Flash Fiction – No Exit
This was inspired by the latest Chuck Wendig writing challenge, but those stories were supposed to be horror, and this deviates from that. It’s just me being silly with the idea of a disease caused apocalypse … and the disease is pretty underwhelming. (If the title doesn’t make sense to you, Google Jean-Paul Sartre.)
We knew the disease had reached our shores when the news anchor on channel five just gave up, mid human interest story.
He was talking about an otter that had befriended a goat, when he suddenly glared at the teleprompter like it was insulting his mother, and slumped back in his chair. “Whatever, I don’t fucking care anymore,” he said, as the adorable footage played on in a small square to the left of his well coifed head. “This is nonsense. All of this is fucking boring nonsense. Why are we bothering?” He looked flushed and sweaty, a muscle in his jaw twitching as the newscast suddenly cut to another feed.
It was called the Sartre virus, as its main symptom seemed to be sudden, intense ennui. It was fun for a while to watch people on the cable news channels trying to describe what that was, along with easier to grasp symptoms such as fever and lethargy. The craziest thing was how fatal Sartre turned out to be. Some people did die from hyperthermia, but many more just committed suicide, so overwhelmed with ennui they couldn’t function. Many more people wanted to commit suicide, but were simply too tired to get up and do it.
It was crazy. When it first showed up, it was treated as kind of a joke, because … wasn’t it? A virus that made you as sullen as an ill-mannered teenager trying not to fall asleep in homeroom. Compared to flesh eating viruses, ebola, hell, even the flu, this seemed like an elaborate prank. But then it became obvious what a safety hazard it was, and people stopped laughing. Pilots wouldn’t fly planes, firefighters wouldn’t fight fires, sandwich artists wouldn’t sandwich. People would spend days in an airport lounge, watching the same shitty Adam Sandler movie over and over again, and speaking of the death of the soul. It was kind of what I imagined must have gone on in Morrissey’s head.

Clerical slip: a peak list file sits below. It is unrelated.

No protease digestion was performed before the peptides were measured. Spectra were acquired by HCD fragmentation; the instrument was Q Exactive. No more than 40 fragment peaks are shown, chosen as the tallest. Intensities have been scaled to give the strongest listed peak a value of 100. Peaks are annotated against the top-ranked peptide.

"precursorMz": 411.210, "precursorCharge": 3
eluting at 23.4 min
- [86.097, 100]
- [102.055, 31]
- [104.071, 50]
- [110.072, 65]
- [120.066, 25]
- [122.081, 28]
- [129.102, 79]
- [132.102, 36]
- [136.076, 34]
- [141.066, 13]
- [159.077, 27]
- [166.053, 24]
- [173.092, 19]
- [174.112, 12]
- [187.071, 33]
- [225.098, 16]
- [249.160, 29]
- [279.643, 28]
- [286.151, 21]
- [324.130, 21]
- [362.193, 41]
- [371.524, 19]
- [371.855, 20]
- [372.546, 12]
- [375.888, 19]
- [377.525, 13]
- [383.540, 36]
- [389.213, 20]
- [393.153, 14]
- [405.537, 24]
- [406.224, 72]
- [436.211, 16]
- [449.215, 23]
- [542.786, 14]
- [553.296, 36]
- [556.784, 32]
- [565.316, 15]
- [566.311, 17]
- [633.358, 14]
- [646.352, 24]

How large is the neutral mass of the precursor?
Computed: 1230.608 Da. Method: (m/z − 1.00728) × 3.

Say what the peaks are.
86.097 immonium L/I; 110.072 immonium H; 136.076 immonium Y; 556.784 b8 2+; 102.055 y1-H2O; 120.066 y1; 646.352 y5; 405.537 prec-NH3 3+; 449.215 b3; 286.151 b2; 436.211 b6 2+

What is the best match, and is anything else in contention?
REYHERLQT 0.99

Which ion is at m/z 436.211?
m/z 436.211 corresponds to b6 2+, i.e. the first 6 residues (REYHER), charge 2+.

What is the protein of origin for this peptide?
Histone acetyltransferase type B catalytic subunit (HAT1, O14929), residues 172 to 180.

Some people never did recover. They’d be sprawled over hospital beds like they’d forgotten how to use their limbs, and complain about how everything was pointless, and how tasteless the Jell-o was.
A few people, myself included, were immune to the virus. Ironically, we all seemed to be clinical depressives, so we had some symptoms of the virus normally. It was a world where we could all be listless and dissatisfied together, with only some of us dying at the end of it. It was probably somebody’s idea of a good time.
When you thought of a terrifying, lethal illness, you didn’t think of Sartre. You thought of people dying with festering boils, not people complaining ceaselessly about the emptiness of life until they passed away with a pout on their lips. The apocalypse was supposed to be the undead rising up to tear the living to pieces, not bore people to death. It seemed like kind of a rip off.
And yet it was pretty fitting that the end of the world didn’t come with a bang or a whimper, but with a whine.